Iraqi ballot box storage site catches fire in Baghdad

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BAGHDAD (Reuters) – A storage site housing half of Baghdad’s ballot boxes from Iraq’s parliamentary election in May has caught fire, just days after parliament demanded a nationwide recount of votes, drawing calls for the election to be re-run.

Smoke rises from a storage site in Baghdad, housing ballot boxes from Iraq’s May parliamentary election, Iraq June 10, 2018. REUTERS/Khalid al-Mousily

An Interior Ministry spokesman said later the fire was confined to one of four warehouses at the site. State television said the ballot boxes were being moved to another location under heavy security.

Authorities did not say whether they believed the fire was deliberately set, but its timing undermined the results of an election whose validity was already in doubt. Fewer than 45 percent of voters cast a ballot, a record low, and allegations of fraud began almost immediately after the vote.

Prime Minister Haider al-Abadi, whose electoral alliance came third in the election, said on Tuesday that a government investigation had found serious violations and blamed Iraq’s independent elections commission for most of them.

Parliament mandated a full manual recount the next day. The Independent High Elections Commission had used electronic vote- counting devices to tally the results.

A recount could undermine nationalist cleric Moqtada al-Sadr, a long-time adversary of the United States whose bloc won the largest number of seats in the election. One of Sadr’s top aides expressed concern that some parties were trying to sabotage the cleric’s victory.

An official carries a ballot box, after a fire at a storage site in Baghdad, housing the boxes from Iraq’s May parliamentary election, Iraq June 10, 2018. REUTERS/Stringer

Salim al-Jabouri, the outgoing speaker of parliament, said the fire showed the election should be repeated.

“The crime of burning ballot-box storage warehouses in the Rusafa area is a deliberate act, a planned crime, aimed at hiding instances of fraud and manipulation of votes, lying to the Iraqi people and changing their will and choices,” he said in a statement.

Jabouri narrowly lost his seat in May and had been one of the strongest proponents of a recount before the fire. His call was seconded by Vice President Iyad Allawi, the leader of the electoral alliance Jabouri ran as part of.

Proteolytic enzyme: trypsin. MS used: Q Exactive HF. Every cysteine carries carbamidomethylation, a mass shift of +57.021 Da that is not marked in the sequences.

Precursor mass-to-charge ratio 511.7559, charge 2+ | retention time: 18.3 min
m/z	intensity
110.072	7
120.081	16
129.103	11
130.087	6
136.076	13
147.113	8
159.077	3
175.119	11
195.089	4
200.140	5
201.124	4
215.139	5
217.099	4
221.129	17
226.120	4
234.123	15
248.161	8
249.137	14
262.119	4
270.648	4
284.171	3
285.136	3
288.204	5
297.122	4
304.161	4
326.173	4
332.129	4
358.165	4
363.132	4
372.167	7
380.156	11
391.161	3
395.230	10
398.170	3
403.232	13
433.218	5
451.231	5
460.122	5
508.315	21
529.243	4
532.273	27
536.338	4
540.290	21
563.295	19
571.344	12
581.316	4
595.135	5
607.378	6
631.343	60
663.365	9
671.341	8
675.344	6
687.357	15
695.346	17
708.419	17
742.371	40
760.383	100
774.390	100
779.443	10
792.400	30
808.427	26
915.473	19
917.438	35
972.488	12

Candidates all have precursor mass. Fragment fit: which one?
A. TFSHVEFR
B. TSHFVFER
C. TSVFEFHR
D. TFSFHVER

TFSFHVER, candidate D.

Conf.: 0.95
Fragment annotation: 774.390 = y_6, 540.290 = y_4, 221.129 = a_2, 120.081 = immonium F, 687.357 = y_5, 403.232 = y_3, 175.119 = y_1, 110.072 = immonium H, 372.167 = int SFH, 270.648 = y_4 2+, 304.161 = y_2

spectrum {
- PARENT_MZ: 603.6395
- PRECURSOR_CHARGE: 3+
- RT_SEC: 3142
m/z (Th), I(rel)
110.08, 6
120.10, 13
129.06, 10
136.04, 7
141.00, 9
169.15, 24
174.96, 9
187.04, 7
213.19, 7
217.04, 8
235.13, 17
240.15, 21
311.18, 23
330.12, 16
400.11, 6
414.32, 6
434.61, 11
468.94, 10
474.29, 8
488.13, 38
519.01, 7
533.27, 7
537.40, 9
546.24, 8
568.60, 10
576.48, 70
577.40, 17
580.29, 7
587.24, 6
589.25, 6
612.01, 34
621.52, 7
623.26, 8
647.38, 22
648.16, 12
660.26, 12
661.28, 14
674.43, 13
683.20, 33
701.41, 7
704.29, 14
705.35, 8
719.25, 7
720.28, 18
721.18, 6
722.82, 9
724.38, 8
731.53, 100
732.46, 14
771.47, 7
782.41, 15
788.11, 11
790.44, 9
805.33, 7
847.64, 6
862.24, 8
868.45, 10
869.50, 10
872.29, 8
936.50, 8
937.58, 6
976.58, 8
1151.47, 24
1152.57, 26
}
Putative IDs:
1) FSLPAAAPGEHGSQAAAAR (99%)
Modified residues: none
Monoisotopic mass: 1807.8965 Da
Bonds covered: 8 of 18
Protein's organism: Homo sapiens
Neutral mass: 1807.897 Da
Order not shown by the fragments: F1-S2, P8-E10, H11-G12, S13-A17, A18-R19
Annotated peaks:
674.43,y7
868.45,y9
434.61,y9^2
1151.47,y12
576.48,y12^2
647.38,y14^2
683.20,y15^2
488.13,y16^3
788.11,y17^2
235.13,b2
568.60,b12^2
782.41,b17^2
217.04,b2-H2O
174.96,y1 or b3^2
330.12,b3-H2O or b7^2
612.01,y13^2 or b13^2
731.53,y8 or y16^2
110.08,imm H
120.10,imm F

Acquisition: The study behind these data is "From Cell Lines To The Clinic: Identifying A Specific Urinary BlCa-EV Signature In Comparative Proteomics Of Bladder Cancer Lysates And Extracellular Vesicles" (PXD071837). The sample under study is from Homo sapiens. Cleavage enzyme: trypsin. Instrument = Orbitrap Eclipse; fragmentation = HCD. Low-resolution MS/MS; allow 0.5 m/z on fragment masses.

Top Sadr aide Dhiaa al-Asadi said the fire was a plot aimed at forcing a repeat of the election and hiding fraud.

Slideshow (12 Images)

“Whoever burned the election equipment and document storage site had two goals: either cancelling the election or destroying the stuffed ballots counted amongst the results,” he tweeted.

JUDICIAL TAKEOVER

The fire took place at a Trade Ministry site in Baghdad where the election commission stored the ballot boxes from al-Rusafa, the half of Baghdad on the eastern side of the Tigris river. Baghdad is Iraq’s most populous province, accounting for 71 seats out of the Iraqi parliament’s 329.

The site was divided into four warehouses, said Interior Ministry spokesman Major General Saad Maan. Only one – housing electronic equipment and documents – had burned down, he said.

Firefighters were trying to stop the fire from spreading to the remaining three warehouses, where the ballot boxes are stored, he said.

“It is possible there were also some ballot boxes in the warehouse that caught fire, but most of the important boxes are in the three warehouses, where the fire has been controlled,” he said in a video message from the site of the fire.

The law mandating a manual recount also mandated the board of the election commission be replaced by judges. Earlier on Sunday, the Supreme Judicial Council, Iraq’s highest judicial authority, named the judges who will take over replace the commissioners.

The council also named judges to replace the commission’s local chiefs in each of Iraq’s 18 provinces, another measure mandated by parliament.

The board of commissioners has said it would appeal against the law forcing the recount.

Reporting by Ahmed Aboulenein; additional reporting by Huda Majeed; editing by Larry King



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